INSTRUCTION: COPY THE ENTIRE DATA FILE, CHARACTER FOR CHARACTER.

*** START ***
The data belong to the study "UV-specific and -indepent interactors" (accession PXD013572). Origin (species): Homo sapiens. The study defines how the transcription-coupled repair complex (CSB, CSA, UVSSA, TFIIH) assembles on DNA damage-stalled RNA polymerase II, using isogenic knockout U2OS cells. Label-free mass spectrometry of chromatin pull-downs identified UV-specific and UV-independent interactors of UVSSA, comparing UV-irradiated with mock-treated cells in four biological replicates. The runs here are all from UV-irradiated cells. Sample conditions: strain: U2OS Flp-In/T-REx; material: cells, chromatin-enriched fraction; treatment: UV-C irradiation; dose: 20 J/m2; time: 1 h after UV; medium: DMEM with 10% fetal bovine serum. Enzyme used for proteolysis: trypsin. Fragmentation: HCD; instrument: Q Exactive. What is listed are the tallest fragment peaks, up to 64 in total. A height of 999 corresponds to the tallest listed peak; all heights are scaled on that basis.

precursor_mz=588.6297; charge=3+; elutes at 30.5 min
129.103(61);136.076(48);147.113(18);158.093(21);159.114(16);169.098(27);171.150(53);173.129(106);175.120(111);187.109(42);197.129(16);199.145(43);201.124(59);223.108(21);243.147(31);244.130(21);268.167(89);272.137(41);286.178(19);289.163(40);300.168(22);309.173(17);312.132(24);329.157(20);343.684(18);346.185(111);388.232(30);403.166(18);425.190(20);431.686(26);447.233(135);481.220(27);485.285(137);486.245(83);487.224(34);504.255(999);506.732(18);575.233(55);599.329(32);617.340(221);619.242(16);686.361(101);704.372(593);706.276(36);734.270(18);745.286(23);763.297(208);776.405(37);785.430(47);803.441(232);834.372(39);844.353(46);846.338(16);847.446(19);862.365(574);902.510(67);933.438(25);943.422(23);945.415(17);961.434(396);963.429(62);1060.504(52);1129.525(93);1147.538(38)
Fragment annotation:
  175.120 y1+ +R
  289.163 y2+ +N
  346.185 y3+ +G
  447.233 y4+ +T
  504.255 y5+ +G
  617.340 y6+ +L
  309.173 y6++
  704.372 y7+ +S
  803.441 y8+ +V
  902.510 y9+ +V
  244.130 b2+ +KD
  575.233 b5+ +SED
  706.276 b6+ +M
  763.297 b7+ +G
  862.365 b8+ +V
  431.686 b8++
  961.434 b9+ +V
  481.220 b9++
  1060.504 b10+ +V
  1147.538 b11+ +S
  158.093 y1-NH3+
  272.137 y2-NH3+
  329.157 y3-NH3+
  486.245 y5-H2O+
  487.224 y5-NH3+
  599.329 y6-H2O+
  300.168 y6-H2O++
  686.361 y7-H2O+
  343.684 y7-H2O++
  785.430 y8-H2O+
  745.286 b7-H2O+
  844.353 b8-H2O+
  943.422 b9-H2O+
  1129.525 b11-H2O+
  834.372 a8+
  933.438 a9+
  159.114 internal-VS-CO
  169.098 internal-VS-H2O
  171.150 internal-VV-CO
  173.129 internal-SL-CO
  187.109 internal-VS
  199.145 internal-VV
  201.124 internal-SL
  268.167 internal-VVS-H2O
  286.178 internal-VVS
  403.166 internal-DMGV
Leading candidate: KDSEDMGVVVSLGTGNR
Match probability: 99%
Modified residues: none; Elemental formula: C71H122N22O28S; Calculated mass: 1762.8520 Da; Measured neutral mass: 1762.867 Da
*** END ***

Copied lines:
The data belong to the study "UV-specific and -indepent interactors" (accession PXD013572). Origin (species): Homo sapiens. The study defines how the transcription-coupled repair complex (CSB, CSA, UVSSA, TFIIH) assembles on DNA damage-stalled RNA polymerase II, using isogenic knockout U2OS cells. Label-free mass spectrometry of chromatin pull-downs identified UV-specific and UV-independent interactors of UVSSA, comparing UV-irradiated with mock-treated cells in four biological replicates. The runs here are all from UV-irradiated cells. Sample conditions: strain: U2OS Flp-In/T-REx; material: cells, chromatin-enriched fraction; treatment: UV-C irradiation; dose: 20 J/m2; time: 1 h after UV; medium: DMEM with 10% fetal bovine serum. Enzyme used for proteolysis: trypsin. Fragmentation: HCD; instrument: Q Exactive. What is listed are the tallest fragment peaks, up to 64 in total. A height of 999 corresponds to the tallest listed peak; all heights are scaled on that basis.

precursor_mz=588.6297; charge=3+; elutes at 30.5 min
129.103(61);136.076(48);147.113(18);158.093(21);159.114(16);169.098(27);171.150(53);173.129(106);175.120(111);187.109(42);197.129(16);199.145(43);201.124(59);223.108(21);243.147(31);244.130(21);268.167(89);272.137(41);286.178(19);289.163(40);300.168(22);309.173(17);312.132(24);329.157(20);343.684(18);346.185(111);388.232(30);403.166(18);425.190(20);431.686(26);447.233(135);481.220(27);485.285(137);486.245(83);487.224(34);504.255(999);506.732(18);575.233(55);599.329(32);617.340(221);619.242(16);686.361(101);704.372(593);706.276(36);734.270(18);745.286(23);763.297(208);776.405(37);785.430(47);803.441(232);834.372(39);844.353(46);846.338(16);847.446(19);862.365(574);902.510(67);933.438(25);943.422(23);945.415(17);961.434(396);963.429(62);1060.504(52);1129.525(93);1147.538(38)
Fragment annotation:
  175.120 y1+ +R
  289.163 y2+ +N
  346.185 y3+ +G
  447.233 y4+ +T
  504.255 y5+ +G
  617.340 y6+ +L
  309.173 y6++
  704.372 y7+ +S
  803.441 y8+ +V
  902.510 y9+ +V
  244.130 b2+ +KD
  575.233 b5+ +SED
  706.276 b6+ +M
  763.297 b7+ +G
  862.365 b8+ +V
  431.686 b8++
  961.434 b9+ +V
  481.220 b9++
  1060.504 b10+ +V
  1147.538 b11+ +S
  158.093 y1-NH3+
  272.137 y2-NH3+
  329.157 y3-NH3+
  486.245 y5-H2O+
  487.224 y5-NH3+
  599.329 y6-H2O+
  300.168 y6-H2O++
  686.361 y7-H2O+
  343.684 y7-H2O++
  785.430 y8-H2O+
  745.286 b7-H2O+
  844.353 b8-H2O+
  943.422 b9-H2O+
  1129.525 b11-H2O+
  834.372 a8+
  933.438 a9+
  159.114 internal-VS-CO
  169.098 internal-VS-H2O
  171.150 internal-VV-CO
  173.129 internal-SL-CO
  187.109 internal-VS
  199.145 internal-VV
  201.124 internal-SL
  268.167 internal-VVS-H2O
  286.178 internal-VVS
  403.166 internal-DMGV
Leading candidate: KDSEDMGVVVSLGTGNR
Match probability: 99%
Modified residues: none; Elemental formula: C71H122N22O28S; Calculated mass: 1762.8520 Da; Measured neutral mass: 1762.867 Da